College Park parkrun, Md

College Park parkrun route, an out and back along a tarmacced trail
College Park parkrun route. Start behind the Holiday Inn, go 2.5km out and all the way back on the trail

It was 16 degrees the day I’d landed, in the afternoon, and this day was set fair to be similar, but it started extremely cold. In the way of tourists keen not to miss the event, I arrived very early, strolling the less-than-two miles from College Park metro as the weather warmed a little more slowly than I wanted around me.

A wide trail is marked with chalk, 'Welcome to parkrun Turkey Trot'. Gazebos are set up on the grass next to the trail for people to leave their bags.
The start and finish line

This particular event is always big, with well over 100 people, and today was expected to be even bigger than usual. Unlike many parkruns holding an extra event, though, that wasn’t going to be because of tourists – although it’s easy to get to on the metro from anywhere in DC, tourists tend to head for Roosevelt Island or Fletcher’s Cove. Here, it’s the draw of a ‘turkey trot’. The event team had taken an all-in approach to attracting people back if it was their first time, by chalking corny puns and jokes at intervals along the route. It was a welcome distraction from the actual running, I thought.

Both I and the other British tourist I met had arrived at the same time, pausing for a moment before climbing over a ‘road closed’ sign. He had spotted a couple of police cars nearby, and wanted to not be quite as obvious about clambering over the barriers as we had to be, before spotting it was the only way to the trail for some distance. So we were disconcerted when one of the police cars pulled up right next to the start. This couldn’t be good – were they here to check why so many people were gathering? But no, the officer who got out in full kit is a regular, and had finally got permission to walk the event in uniform. Yes, with gun and taser, obviously – they weren’t brandished, but it might have been a little extra incentive.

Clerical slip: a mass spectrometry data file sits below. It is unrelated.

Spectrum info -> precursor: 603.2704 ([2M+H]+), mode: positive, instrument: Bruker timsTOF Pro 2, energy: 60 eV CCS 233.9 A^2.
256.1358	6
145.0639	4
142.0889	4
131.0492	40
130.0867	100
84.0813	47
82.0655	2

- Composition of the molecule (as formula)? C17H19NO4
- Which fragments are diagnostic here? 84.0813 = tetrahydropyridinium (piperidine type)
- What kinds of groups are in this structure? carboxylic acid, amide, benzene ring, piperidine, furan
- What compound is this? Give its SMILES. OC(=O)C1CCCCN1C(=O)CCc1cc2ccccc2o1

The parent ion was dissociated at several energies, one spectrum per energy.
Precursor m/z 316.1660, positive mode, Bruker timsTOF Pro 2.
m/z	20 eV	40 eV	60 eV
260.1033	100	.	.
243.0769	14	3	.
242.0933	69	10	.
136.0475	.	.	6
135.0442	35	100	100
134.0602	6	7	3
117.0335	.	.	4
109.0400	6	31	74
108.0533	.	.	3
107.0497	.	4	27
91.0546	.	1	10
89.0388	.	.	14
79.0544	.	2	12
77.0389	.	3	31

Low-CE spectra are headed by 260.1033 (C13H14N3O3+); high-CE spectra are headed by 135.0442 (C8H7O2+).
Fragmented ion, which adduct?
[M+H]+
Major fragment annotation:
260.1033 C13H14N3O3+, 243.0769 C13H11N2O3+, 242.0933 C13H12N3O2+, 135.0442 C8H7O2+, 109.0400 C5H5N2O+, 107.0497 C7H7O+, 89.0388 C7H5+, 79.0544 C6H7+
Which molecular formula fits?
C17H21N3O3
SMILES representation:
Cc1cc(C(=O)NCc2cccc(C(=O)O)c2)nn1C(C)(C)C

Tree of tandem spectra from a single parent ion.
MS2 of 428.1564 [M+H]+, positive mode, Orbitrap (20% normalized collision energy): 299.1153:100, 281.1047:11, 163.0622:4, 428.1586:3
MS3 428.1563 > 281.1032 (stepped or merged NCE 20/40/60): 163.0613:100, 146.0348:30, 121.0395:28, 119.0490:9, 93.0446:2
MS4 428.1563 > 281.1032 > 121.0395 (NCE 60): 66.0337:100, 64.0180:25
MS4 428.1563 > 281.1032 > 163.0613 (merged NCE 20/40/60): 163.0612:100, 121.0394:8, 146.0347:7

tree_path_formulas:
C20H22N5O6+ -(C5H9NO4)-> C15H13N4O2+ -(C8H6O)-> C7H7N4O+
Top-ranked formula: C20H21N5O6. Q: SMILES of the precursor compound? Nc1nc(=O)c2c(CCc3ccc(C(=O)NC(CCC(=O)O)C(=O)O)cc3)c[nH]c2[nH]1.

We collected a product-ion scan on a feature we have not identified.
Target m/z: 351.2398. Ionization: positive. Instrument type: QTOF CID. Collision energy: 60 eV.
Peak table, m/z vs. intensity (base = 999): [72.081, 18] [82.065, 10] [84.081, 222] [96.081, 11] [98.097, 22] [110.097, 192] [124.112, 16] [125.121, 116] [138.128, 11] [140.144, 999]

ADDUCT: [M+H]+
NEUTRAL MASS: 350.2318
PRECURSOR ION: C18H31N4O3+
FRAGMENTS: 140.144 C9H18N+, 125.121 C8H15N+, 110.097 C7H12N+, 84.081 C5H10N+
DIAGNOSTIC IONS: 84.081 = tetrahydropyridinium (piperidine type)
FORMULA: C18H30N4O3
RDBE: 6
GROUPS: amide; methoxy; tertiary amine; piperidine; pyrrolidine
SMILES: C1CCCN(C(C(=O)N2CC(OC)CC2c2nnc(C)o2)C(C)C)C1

We were greeted warmly by several different people, which is the secret to this event’s success in attracting and holding on to large numbers of people – they welcome people, help them feel part of the group, and make sure that walkers know they are as welcome as runners. It certainly worked today, with 309 finishers, their record attendance by just a few.

The route couldn’t be simpler, out and back along the trail, ignoring any side tracks (and jokes, if they’re not your thing – don’t blame me, I was corn this way). It means they can manage it with two marshals, one a few hundred metres in where a crossing goes over a road in the park, and one at the halfway point. For the rest of the route, it’s you and those around you and, before too long, people coming the other way, which will persist for some time, with those ahead and behind all available for thumbs up, “good job”s and any other encouragement you like.

Afterwards we stood and sat on the grass in the sun, by now into double digits and comfortable. It being thanksgiving, the usual post-event meeting place wasn’t open so we went back down the road towards the metro to Bagels and Grinds, which offered a delicious breakfast so long as you could navigate the bewildering array of choices, and a view over the road to the University of Maryland over the road. The latter had meant I picked up wifi via Eduroam on my stroll to the event, which would have been useful if I had got lost. If I had to offer thanks, it would be to my fellow participants, who gave such a warm welcome, and to the joy of being dropped back into more balmy November than I’d left in Ireland.

Results from College Park parkrun event 258, 24/11/22; 309 finishers.

Leave a Reply

Fill in your details below or click an icon to log in:

WordPress.com Logo

You are commenting using your WordPress.com account. Log Out /  Change )

Twitter picture

You are commenting using your Twitter account. Log Out /  Change )

Facebook photo

You are commenting using your Facebook account. Log Out /  Change )

Connecting to %s

Start a Blog at WordPress.com.

Up ↑

%d bloggers like this: